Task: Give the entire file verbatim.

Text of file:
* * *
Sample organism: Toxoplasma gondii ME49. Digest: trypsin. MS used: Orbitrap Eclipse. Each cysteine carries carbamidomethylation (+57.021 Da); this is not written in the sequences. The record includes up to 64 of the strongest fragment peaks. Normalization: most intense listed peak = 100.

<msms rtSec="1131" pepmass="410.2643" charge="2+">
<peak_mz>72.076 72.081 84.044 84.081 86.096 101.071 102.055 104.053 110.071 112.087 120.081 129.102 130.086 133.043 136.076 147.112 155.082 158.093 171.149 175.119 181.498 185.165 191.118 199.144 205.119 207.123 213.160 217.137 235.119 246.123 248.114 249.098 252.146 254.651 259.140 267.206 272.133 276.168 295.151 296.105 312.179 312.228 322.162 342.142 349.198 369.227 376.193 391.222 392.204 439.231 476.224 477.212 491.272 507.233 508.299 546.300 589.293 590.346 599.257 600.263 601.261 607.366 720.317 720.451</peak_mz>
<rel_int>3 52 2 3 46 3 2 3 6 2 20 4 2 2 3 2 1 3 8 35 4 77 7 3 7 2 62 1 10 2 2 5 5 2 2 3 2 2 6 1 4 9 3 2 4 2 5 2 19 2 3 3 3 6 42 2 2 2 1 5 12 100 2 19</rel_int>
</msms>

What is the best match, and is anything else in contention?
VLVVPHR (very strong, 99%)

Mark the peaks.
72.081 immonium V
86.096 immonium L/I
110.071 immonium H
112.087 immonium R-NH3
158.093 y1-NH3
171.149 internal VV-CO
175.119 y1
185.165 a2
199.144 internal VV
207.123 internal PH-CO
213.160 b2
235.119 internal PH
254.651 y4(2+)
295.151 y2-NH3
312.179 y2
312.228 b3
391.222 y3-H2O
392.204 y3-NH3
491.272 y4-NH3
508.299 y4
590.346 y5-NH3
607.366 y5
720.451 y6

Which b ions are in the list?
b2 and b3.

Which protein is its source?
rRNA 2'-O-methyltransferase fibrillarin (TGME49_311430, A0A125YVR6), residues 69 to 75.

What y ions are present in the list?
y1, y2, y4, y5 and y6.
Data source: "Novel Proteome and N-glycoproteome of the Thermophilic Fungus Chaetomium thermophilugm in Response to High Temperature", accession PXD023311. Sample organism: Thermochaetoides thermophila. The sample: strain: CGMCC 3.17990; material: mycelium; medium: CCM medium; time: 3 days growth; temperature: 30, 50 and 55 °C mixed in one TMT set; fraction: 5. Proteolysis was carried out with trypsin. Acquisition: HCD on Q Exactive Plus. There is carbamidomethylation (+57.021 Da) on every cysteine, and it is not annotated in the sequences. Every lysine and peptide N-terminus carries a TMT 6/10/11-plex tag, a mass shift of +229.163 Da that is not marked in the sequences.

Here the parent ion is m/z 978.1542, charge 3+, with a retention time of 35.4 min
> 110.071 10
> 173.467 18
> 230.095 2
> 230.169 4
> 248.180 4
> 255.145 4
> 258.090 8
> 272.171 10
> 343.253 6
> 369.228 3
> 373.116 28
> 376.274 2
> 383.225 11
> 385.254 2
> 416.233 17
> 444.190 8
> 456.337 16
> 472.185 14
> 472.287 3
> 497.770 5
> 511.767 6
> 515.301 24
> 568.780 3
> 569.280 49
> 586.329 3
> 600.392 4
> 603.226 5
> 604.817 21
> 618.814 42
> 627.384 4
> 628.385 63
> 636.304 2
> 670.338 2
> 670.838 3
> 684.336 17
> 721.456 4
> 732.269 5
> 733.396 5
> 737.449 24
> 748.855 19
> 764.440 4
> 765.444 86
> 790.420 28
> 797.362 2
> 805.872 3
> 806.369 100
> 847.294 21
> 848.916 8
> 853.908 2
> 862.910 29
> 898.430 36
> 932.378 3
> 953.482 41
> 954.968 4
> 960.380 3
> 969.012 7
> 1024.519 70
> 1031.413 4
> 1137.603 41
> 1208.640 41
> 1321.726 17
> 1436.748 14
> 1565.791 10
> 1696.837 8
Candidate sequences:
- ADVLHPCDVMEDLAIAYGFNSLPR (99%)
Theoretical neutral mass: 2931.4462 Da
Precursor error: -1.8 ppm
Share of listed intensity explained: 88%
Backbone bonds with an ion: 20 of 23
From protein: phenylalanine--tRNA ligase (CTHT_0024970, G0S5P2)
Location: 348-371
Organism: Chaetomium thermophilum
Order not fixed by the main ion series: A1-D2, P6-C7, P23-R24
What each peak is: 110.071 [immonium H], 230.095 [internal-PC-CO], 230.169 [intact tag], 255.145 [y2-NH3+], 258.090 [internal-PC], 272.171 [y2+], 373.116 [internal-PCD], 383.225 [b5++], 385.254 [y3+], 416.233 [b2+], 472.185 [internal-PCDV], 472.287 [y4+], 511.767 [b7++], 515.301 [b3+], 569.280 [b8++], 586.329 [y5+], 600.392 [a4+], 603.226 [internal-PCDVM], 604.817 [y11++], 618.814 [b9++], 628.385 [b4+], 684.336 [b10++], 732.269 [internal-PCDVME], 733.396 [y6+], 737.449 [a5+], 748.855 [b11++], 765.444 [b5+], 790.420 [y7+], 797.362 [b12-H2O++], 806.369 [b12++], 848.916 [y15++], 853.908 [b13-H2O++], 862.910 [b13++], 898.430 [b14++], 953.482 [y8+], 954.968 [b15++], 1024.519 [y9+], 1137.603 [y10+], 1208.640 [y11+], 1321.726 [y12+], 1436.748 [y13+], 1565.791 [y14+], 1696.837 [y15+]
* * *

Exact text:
Sample organism: Toxoplasma gondii ME49. Digest: trypsin. MS used: Orbitrap Eclipse. Each cysteine carries carbamidomethylation (+57.021 Da); this is not written in the sequences. The record includes up to 64 of the strongest fragment peaks. Normalization: most intense listed peak = 100.

<msms rtSec="1131" pepmass="410.2643" charge="2+">
<peak_mz>72.076 72.081 84.044 84.081 86.096 101.071 102.055 104.053 110.071 112.087 120.081 129.102 130.086 133.043 136.076 147.112 155.082 158.093 171.149 175.119 181.498 185.165 191.118 199.144 205.119 207.123 213.160 217.137 235.119 246.123 248.114 249.098 252.146 254.651 259.140 267.206 272.133 276.168 295.151 296.105 312.179 312.228 322.162 342.142 349.198 369.227 376.193 391.222 392.204 439.231 476.224 477.212 491.272 507.233 508.299 546.300 589.293 590.346 599.257 600.263 601.261 607.366 720.317 720.451</peak_mz>
<rel_int>3 52 2 3 46 3 2 3 6 2 20 4 2 2 3 2 1 3 8 35 4 77 7 3 7 2 62 1 10 2 2 5 5 2 2 3 2 2 6 1 4 9 3 2 4 2 5 2 19 2 3 3 3 6 42 2 2 2 1 5 12 100 2 19</rel_int>
</msms>

What is the best match, and is anything else in contention?
VLVVPHR (very strong, 99%)

Mark the peaks.
72.081 immonium V
86.096 immonium L/I
110.071 immonium H
112.087 immonium R-NH3
158.093 y1-NH3
171.149 internal VV-CO
175.119 y1
185.165 a2
199.144 internal VV
207.123 internal PH-CO
213.160 b2
235.119 internal PH
254.651 y4(2+)
295.151 y2-NH3
312.179 y2
312.228 b3
391.222 y3-H2O
392.204 y3-NH3
491.272 y4-NH3
508.299 y4
590.346 y5-NH3
607.366 y5
720.451 y6

Which b ions are in the list?
b2 and b3.

Which protein is its source?
rRNA 2'-O-methyltransferase fibrillarin (TGME49_311430, A0A125YVR6), residues 69 to 75.

What y ions are present in the list?
y1, y2, y4, y5 and y6.
Data source: "Novel Proteome and N-glycoproteome of the Thermophilic Fungus Chaetomium thermophilugm in Response to High Temperature", accession PXD023311. Sample organism: Thermochaetoides thermophila. The sample: strain: CGMCC 3.17990; material: mycelium; medium: CCM medium; time: 3 days growth; temperature: 30, 50 and 55 °C mixed in one TMT set; fraction: 5. Proteolysis was carried out with trypsin. Acquisition: HCD on Q Exactive Plus. There is carbamidomethylation (+57.021 Da) on every cysteine, and it is not annotated in the sequences. Every lysine and peptide N-terminus carries a TMT 6/10/11-plex tag, a mass shift of +229.163 Da that is not marked in the sequences.

Here the parent ion is m/z 978.1542, charge 3+, with a retention time of 35.4 min
> 110.071 10
> 173.467 18
> 230.095 2
> 230.169 4
> 248.180 4
> 255.145 4
> 258.090 8
> 272.171 10
> 343.253 6
> 369.228 3
> 373.116 28
> 376.274 2
> 383.225 11
> 385.254 2
> 416.233 17
> 444.190 8
> 456.337 16
> 472.185 14
> 472.287 3
> 497.770 5
> 511.767 6
> 515.301 24
> 568.780 3
> 569.280 49
> 586.329 3
> 600.392 4
> 603.226 5
> 604.817 21
> 618.814 42
> 627.384 4
> 628.385 63
> 636.304 2
> 670.338 2
> 670.838 3
> 684.336 17
> 721.456 4
> 732.269 5
> 733.396 5
> 737.449 24
> 748.855 19
> 764.440 4
> 765.444 86
> 790.420 28
> 797.362 2
> 805.872 3
> 806.369 100
> 847.294 21
> 848.916 8
> 853.908 2
> 862.910 29
> 898.430 36
> 932.378 3
> 953.482 41
> 954.968 4
> 960.380 3
> 969.012 7
> 1024.519 70
> 1031.413 4
> 1137.603 41
> 1208.640 41
> 1321.726 17
> 1436.748 14
> 1565.791 10
> 1696.837 8
Candidate sequences:
- ADVLHPCDVMEDLAIAYGFNSLPR (99%)
Theoretical neutral mass: 2931.4462 Da
Precursor error: -1.8 ppm
Share of listed intensity explained: 88%
Backbone bonds with an ion: 20 of 23
From protein: phenylalanine--tRNA ligase (CTHT_0024970, G0S5P2)
Location: 348-371
Organism: Chaetomium thermophilum
Order not fixed by the main ion series: A1-D2, P6-C7, P23-R24
What each peak is: 110.071 [immonium H], 230.095 [internal-PC-CO], 230.169 [intact tag], 255.145 [y2-NH3+], 258.090 [internal-PC], 272.171 [y2+], 373.116 [internal-PCD], 383.225 [b5++], 385.254 [y3+], 416.233 [b2+], 472.185 [internal-PCDV], 472.287 [y4+], 511.767 [b7++], 515.301 [b3+], 569.280 [b8++], 586.329 [y5+], 600.392 [a4+], 603.226 [internal-PCDVM], 604.817 [y11++], 618.814 [b9++], 628.385 [b4+], 684.336 [b10++], 732.269 [internal-PCDVME], 733.396 [y6+], 737.449 [a5+], 748.855 [b11++], 765.444 [b5+], 790.420 [y7+], 797.362 [b12-H2O++], 806.369 [b12++], 848.916 [y15++], 853.908 [b13-H2O++], 862.910 [b13++], 898.430 [b14++], 953.482 [y8+], 954.968 [b15++], 1024.519 [y9+], 1137.603 [y10+], 1208.640 [y11+], 1321.726 [y12+], 1436.748 [y13+], 1565.791 [y14+], 1696.837 [y15+]